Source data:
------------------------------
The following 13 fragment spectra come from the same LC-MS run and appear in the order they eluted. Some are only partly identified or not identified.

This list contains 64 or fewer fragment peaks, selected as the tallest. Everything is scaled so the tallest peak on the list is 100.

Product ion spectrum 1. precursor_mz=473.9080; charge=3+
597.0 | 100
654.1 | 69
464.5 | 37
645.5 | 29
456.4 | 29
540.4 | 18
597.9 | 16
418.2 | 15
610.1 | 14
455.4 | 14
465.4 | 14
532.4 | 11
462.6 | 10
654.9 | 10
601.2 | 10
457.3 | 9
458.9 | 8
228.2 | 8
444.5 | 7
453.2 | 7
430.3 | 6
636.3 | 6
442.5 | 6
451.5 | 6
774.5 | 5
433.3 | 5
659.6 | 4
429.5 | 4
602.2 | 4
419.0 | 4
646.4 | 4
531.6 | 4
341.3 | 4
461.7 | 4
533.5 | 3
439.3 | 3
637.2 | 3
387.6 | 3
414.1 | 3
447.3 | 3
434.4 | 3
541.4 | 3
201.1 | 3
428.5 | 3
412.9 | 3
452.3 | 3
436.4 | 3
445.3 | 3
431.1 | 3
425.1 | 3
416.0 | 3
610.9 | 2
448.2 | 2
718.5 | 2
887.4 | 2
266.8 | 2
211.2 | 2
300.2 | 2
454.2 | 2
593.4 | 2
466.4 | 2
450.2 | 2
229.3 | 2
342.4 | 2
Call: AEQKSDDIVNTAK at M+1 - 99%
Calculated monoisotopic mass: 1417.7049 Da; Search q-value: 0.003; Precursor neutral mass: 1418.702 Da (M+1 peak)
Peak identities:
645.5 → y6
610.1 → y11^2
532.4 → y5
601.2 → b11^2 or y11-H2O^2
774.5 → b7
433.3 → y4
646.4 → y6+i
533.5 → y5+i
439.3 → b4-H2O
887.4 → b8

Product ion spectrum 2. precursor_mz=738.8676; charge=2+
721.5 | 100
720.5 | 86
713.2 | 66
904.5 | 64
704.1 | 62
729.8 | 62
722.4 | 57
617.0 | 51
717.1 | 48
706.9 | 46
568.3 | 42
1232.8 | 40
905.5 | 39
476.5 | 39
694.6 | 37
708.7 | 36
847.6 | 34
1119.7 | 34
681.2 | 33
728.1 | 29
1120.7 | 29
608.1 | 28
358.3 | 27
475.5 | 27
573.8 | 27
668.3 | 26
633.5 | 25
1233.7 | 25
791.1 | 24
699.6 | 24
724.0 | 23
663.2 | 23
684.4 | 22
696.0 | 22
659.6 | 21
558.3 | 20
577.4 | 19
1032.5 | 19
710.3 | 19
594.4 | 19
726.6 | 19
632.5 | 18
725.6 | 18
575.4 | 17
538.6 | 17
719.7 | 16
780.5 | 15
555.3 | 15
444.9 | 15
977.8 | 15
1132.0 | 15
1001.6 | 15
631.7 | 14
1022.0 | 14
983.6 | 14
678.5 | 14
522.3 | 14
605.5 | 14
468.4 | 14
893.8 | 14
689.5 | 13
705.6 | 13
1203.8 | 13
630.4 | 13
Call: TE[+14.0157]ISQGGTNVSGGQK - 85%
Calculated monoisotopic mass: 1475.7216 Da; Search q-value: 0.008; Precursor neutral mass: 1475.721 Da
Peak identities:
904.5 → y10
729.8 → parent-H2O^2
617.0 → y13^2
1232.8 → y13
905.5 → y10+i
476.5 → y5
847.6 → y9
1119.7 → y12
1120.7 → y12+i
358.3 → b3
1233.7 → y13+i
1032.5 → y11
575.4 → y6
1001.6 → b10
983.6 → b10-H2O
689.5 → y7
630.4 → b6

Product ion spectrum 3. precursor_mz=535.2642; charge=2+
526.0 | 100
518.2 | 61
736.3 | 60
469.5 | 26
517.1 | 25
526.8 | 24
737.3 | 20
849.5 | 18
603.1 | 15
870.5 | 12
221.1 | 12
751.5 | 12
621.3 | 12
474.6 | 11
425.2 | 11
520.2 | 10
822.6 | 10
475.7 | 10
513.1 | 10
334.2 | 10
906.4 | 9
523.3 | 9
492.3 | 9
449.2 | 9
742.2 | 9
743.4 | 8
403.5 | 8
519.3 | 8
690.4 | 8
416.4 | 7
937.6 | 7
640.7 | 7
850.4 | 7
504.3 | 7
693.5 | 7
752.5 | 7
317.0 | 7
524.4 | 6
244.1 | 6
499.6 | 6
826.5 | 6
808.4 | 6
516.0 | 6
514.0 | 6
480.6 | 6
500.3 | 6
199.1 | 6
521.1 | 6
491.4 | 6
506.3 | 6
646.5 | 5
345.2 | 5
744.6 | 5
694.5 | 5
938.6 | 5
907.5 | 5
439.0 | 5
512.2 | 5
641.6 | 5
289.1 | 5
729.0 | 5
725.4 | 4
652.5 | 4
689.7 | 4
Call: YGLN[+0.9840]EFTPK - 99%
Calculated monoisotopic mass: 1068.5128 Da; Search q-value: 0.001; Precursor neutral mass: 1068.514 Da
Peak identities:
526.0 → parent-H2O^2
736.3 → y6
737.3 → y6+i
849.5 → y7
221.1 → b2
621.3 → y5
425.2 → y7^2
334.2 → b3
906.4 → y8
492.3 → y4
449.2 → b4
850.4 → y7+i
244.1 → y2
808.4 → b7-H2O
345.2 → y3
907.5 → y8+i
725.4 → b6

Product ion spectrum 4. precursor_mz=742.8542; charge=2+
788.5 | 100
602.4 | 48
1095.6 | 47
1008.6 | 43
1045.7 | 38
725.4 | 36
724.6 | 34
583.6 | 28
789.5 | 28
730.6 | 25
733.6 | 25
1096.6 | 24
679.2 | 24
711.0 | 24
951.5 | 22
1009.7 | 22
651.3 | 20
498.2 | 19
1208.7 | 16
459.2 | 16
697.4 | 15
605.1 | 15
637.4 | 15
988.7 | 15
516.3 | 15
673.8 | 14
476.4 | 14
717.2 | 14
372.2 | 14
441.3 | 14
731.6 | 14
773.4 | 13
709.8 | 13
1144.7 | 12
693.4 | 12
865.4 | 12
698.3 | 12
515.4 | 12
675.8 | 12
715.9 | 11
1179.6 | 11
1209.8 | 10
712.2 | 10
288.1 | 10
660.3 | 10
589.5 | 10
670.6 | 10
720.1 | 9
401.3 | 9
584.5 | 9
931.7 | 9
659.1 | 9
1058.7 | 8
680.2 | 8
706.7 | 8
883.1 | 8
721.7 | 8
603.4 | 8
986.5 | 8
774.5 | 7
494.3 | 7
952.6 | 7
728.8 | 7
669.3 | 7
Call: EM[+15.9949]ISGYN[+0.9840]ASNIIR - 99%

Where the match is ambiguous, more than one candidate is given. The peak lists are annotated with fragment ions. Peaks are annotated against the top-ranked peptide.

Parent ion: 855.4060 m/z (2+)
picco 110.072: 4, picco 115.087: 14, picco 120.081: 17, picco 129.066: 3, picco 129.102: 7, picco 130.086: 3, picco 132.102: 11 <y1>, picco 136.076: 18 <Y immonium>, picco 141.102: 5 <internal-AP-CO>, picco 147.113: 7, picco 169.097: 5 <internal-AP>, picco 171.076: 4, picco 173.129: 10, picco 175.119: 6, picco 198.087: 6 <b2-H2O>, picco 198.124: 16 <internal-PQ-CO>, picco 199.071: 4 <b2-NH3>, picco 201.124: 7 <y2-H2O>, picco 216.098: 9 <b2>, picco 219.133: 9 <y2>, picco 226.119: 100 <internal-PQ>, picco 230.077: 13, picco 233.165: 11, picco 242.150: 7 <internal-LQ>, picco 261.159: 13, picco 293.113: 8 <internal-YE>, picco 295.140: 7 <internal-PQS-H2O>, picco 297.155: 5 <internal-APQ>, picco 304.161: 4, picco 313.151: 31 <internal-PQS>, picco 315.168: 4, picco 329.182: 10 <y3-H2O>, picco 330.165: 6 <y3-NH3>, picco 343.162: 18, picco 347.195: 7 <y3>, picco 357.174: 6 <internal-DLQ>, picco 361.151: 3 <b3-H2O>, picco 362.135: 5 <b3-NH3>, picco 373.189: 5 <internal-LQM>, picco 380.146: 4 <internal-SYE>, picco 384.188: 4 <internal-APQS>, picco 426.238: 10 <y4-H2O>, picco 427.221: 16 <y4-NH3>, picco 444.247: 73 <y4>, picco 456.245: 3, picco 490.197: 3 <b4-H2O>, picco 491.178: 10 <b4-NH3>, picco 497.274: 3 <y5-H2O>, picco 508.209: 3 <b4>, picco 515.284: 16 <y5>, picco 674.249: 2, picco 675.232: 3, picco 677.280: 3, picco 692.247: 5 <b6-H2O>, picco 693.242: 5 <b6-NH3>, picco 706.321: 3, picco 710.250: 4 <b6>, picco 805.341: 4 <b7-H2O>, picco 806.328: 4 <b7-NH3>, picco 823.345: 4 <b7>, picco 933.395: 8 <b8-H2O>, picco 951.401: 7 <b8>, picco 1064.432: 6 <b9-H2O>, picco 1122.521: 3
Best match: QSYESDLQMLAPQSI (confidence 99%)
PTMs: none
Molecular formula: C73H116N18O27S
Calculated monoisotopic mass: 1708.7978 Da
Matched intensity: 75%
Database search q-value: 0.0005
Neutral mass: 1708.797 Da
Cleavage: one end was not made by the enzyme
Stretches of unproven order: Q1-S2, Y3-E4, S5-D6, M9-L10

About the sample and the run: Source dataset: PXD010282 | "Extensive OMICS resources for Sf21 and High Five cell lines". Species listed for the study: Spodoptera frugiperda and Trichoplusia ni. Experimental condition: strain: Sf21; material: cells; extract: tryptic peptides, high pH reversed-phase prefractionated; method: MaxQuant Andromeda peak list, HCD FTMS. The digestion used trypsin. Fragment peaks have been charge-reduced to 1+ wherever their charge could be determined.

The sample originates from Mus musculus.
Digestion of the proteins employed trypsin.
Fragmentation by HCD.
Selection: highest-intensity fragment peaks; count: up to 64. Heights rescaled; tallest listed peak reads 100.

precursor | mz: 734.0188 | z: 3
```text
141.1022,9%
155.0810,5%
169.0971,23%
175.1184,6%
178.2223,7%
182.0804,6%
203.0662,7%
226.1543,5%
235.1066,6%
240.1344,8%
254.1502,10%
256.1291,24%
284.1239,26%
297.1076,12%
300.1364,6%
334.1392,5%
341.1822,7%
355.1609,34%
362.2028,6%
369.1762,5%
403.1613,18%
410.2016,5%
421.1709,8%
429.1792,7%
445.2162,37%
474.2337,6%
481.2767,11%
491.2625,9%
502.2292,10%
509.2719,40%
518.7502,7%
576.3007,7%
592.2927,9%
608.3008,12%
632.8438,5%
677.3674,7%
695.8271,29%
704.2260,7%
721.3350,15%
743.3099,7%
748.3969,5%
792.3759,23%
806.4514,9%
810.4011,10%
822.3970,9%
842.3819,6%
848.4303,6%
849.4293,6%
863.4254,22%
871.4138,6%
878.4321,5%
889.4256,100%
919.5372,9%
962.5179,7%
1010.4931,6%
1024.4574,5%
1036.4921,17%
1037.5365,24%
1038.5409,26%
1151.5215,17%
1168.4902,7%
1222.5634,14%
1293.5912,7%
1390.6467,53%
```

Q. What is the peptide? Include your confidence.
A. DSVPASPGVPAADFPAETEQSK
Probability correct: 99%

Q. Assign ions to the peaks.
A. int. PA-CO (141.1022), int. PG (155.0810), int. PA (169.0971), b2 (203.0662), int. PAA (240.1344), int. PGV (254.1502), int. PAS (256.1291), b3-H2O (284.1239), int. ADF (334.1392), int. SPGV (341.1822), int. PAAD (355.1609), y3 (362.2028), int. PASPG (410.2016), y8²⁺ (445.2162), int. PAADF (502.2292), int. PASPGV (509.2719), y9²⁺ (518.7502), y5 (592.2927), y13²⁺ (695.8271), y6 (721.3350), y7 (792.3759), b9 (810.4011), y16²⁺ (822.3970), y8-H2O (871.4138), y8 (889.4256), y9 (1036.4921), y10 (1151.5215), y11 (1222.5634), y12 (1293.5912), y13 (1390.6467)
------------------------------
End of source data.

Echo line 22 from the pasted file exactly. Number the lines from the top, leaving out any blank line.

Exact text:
444.5 | 7